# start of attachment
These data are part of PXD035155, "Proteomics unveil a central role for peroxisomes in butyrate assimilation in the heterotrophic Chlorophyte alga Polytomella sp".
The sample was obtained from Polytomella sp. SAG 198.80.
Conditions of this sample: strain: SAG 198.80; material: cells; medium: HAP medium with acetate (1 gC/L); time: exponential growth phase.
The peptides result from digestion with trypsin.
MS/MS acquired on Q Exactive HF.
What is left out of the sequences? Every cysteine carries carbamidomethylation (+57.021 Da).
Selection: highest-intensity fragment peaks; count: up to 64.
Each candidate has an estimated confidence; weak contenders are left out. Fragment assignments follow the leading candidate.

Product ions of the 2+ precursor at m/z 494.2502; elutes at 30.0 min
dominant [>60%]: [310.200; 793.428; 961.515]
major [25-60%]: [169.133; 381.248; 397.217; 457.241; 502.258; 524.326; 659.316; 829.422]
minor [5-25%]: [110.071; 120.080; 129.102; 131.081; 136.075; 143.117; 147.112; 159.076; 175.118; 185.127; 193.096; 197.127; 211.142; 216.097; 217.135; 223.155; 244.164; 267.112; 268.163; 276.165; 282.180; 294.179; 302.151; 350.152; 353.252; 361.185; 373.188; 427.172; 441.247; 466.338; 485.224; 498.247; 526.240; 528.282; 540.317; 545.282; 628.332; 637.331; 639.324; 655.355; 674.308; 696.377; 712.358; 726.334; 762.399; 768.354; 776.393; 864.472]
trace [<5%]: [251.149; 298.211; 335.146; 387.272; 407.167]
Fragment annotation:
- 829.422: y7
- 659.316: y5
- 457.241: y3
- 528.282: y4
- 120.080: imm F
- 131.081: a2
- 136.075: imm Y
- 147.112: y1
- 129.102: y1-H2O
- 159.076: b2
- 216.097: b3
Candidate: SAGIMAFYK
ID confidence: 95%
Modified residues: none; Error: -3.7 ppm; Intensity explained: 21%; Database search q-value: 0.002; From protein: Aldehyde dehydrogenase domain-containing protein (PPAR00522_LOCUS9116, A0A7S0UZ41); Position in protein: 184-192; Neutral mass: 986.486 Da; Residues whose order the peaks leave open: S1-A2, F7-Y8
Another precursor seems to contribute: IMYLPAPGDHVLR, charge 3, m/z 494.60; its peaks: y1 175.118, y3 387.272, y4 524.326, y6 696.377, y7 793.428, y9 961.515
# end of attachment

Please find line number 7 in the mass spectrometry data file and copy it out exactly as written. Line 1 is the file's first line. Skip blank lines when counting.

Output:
Selection: highest-intensity fragment peaks; count: up to 64.